29. 29. Older data from my boss • My boss has some Interest in talk results that use a 100 different slide template 75 • It has different colors and fonts 50 • It might even contain 25 irrelevant data 0 • I’m too lazy to change it 1 2 3 4 5 Number of different slide designs thoughDon’t include slides from other presentations (e.g. from your boss or lab colleague) withoutfirst changing the theme of the that slide to match the theme of your slides. Be prepared toedit and remove objects from these slides which are no longer relevant to the point you aremaking.
  30. 30. 4) Use imagesWe are visual creatures
  31. 31. Data I studied conserved genes in: Arabidopsis thaliana Mus musculus Xenopus tropicalis Gallus gallusDoes your audience always need to read lists of things?
  32. 32. Data I studied conserved genes in: Arabidopsis thaliana Mus musculus Xenopus tropicalis Gallus gallusWouldn’t the addition of some pictures make the slide more appealing?
  33. 33. DataMaybe you don’t even need the text – you could still add text beneath pictures, but if there isan opportunity to use a picture, use it! We are visual creatures and having images on slideshelps break up the monotony of the usual, text-heavy, talk.
  34. 34. Assessing methods of genome assembly Keith Bradnam Korf Laboratory MONDAY 8/22/2011Some people plaster their title slide with every piece of information they thing should go onthere. Usually these end up looking horribly cluttered.
  35. 35. Assessing methods of genome assembly Keith BradnamYou could instead use a simpler opening slide...
  36. 36. Korf Laboratory, UC Davis Genome Center...and then use a separate slide to let people know where you work. And this is anotherexample where you can easily throw in a pleasing picture.
  37. 37. Use a quotation “It is not the strongest of the species that survives, nor the most intelligent that survives. It is the one that is the most adaptable to change.”Set the scene for your talk if possible. Is there a quotation or passage of text that helps tointroduce the subject? People like to be eased in to subject matters with at least someintroduction/background. Setting the scene gets people thinking about your material beforeyou even show them any results.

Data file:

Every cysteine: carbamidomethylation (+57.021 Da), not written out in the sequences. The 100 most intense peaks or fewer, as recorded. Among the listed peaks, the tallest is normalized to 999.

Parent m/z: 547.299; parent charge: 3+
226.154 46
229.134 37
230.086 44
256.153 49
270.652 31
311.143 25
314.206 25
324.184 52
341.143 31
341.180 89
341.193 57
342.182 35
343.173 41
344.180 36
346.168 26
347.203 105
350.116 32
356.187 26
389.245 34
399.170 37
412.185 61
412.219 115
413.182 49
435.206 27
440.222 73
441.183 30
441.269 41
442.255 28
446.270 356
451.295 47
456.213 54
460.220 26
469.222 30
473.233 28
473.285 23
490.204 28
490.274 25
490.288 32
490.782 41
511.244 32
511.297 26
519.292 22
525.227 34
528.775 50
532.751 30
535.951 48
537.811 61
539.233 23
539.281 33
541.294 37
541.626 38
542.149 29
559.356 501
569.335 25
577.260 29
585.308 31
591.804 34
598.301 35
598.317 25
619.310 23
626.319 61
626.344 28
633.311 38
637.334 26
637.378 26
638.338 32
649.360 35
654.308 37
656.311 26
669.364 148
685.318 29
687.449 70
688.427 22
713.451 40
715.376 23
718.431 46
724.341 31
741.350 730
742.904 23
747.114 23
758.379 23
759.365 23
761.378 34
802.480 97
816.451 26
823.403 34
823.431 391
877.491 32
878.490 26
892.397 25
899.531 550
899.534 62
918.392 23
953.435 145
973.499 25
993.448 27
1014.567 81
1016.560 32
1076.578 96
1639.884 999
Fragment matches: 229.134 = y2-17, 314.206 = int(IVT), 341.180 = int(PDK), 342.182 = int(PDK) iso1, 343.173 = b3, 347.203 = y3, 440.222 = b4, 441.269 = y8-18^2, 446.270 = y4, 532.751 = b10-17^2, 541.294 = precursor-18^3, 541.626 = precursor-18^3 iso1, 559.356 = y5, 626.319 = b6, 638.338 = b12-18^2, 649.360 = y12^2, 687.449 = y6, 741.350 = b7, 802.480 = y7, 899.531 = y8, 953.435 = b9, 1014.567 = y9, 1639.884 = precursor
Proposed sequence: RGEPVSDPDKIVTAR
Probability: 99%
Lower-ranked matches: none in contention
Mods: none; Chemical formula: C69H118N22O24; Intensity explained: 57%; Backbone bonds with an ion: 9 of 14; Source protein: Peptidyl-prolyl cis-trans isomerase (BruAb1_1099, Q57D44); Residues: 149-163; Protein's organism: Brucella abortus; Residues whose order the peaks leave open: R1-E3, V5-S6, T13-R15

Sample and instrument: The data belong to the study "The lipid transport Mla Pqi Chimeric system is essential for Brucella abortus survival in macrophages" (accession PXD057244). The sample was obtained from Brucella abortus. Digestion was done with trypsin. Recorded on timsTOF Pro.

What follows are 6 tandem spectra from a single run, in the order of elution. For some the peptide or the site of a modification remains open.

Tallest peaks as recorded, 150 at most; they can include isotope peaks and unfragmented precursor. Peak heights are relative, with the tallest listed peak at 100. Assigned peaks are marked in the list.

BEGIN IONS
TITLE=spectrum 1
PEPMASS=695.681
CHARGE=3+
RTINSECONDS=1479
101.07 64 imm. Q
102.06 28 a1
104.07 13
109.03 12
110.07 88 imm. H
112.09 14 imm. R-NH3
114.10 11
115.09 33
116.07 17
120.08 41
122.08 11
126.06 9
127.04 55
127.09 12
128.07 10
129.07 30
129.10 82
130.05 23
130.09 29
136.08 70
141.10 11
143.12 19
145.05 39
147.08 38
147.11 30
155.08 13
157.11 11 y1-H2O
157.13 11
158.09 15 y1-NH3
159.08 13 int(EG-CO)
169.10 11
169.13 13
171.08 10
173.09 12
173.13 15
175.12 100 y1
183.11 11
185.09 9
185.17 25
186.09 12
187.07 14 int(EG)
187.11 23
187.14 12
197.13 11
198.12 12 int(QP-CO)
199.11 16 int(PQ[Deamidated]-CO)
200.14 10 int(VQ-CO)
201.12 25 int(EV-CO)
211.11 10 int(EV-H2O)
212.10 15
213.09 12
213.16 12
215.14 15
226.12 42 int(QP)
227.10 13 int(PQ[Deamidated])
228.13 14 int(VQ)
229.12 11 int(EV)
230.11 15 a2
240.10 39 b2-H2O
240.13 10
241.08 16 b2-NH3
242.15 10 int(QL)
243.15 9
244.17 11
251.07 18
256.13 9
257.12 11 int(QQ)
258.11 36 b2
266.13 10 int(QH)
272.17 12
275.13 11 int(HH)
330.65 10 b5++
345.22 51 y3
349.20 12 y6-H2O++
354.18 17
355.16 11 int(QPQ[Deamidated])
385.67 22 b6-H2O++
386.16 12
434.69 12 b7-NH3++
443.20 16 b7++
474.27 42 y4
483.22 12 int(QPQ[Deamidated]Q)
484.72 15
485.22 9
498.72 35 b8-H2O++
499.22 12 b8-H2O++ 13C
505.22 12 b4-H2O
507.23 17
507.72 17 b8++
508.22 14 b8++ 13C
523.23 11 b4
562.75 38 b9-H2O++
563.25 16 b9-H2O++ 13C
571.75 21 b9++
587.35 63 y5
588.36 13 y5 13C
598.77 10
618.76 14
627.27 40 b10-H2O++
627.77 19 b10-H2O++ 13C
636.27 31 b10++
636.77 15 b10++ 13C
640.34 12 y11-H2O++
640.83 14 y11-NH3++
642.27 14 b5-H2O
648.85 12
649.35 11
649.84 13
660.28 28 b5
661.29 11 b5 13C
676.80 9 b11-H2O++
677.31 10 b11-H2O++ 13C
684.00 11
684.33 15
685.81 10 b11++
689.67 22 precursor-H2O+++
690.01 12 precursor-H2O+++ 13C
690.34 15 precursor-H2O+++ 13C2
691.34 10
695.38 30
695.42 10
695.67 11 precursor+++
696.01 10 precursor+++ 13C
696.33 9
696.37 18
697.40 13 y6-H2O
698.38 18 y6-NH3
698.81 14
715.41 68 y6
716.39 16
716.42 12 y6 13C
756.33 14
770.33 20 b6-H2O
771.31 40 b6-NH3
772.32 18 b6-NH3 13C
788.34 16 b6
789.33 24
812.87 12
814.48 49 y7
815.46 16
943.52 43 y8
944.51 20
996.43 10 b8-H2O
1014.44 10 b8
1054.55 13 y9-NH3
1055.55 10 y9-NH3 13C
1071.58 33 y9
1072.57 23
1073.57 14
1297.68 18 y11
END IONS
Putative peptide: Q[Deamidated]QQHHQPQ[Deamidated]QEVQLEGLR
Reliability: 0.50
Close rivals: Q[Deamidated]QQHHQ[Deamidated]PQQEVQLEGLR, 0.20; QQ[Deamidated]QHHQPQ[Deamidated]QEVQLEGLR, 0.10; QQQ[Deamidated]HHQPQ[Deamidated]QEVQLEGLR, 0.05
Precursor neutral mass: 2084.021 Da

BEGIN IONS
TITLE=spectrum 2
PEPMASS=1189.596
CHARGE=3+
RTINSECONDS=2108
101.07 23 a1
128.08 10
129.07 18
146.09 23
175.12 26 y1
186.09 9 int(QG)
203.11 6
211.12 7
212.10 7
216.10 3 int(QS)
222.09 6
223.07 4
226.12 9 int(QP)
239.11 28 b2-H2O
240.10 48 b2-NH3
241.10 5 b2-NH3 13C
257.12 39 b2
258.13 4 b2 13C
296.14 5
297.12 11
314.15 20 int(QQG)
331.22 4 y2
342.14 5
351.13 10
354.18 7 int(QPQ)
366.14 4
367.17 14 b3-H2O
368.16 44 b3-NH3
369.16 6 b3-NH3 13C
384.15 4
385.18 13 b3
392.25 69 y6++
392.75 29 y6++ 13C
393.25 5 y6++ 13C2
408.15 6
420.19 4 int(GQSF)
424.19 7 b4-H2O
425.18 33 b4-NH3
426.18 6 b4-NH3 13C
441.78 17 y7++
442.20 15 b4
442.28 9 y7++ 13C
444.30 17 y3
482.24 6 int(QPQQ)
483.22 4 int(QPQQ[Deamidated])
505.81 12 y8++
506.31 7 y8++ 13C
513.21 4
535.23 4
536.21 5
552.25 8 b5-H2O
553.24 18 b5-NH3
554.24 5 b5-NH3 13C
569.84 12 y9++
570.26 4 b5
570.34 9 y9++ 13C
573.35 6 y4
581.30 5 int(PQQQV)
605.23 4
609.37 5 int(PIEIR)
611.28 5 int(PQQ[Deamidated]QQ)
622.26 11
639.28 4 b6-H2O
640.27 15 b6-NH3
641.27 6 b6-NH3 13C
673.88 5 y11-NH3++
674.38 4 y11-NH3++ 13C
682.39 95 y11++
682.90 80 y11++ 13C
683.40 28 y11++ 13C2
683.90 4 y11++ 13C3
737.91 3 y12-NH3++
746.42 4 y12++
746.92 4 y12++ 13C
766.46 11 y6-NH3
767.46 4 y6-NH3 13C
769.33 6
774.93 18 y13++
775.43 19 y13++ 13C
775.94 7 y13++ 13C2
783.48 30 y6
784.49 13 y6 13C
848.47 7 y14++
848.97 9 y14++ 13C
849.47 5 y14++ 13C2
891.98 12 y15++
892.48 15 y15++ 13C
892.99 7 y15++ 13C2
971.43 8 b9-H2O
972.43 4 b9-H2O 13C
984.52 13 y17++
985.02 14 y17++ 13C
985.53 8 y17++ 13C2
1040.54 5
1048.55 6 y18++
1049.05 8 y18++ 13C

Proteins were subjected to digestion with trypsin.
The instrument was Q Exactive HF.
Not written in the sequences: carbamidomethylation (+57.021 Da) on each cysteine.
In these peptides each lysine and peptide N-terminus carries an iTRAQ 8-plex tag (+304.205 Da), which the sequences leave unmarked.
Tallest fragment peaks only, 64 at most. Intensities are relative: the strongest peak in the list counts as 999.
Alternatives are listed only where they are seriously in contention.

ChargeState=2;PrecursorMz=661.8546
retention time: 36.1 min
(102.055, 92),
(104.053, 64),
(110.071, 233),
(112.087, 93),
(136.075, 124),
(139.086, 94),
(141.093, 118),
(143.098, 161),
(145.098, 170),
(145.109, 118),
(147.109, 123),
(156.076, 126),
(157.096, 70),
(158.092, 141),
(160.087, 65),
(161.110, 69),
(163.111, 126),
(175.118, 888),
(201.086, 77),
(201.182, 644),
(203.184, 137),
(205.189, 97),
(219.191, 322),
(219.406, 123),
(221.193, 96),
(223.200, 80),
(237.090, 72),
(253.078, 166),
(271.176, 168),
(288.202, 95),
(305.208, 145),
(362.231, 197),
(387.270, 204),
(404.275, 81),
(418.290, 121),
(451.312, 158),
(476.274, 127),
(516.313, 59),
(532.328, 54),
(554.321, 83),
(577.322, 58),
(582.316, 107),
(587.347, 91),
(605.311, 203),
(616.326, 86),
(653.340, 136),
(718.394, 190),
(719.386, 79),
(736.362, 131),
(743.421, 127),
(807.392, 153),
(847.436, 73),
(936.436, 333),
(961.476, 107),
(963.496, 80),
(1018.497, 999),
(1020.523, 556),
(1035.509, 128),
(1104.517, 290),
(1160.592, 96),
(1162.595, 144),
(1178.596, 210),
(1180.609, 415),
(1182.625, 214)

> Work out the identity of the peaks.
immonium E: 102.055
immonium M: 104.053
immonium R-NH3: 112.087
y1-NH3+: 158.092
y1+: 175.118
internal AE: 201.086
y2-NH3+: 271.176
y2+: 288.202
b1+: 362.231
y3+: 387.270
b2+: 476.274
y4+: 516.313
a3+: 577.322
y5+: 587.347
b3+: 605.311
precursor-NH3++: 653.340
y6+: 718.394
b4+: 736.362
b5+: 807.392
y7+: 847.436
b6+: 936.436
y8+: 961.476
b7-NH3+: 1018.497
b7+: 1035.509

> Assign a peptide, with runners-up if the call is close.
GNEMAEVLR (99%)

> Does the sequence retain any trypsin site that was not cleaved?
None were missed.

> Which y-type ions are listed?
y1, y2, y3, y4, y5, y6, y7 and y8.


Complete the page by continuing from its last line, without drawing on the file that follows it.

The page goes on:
38. 38. Use a quotation “It is not the strongest of the species that survives, nor the most intelligent that survives. It is the one that is the most adaptable to change.”And if you do have quotes, make sure that the person in the picture looks like they arespeaking the quote. This might require you to flip an image. This is not hard.
  39. 39. 5) Reduce bullet pointsAnd reduce chance of people falling asleep
  40. 40. Death by bullet point Some talks contain so many bullet points that it makes you want to go out and shoot somethingYawn.
  41. 41. Too short? Download data Process CheckYou had better explain such things very clearly, otherwise slides like this are redundant.
  42. 42. Too long? Need to obtain sequence data from suitable database in order to find set of intron sequences A script was written to process sequences into suitable data format (process_data.pl) All species that were investigated had data sets that did not produce any errorsConversely, some people don’t like reading too much text. This still might be a preferredoption though if English isn’t your native language and you want to be sure peopleunderstand you.
  43. 43. A happy compromise Download intron data from GenBank Process into new format No species contained errorsStrike the right balance. Make sure what you say complements what’s on the screen, anddoesn’t just reproduce it verbatim.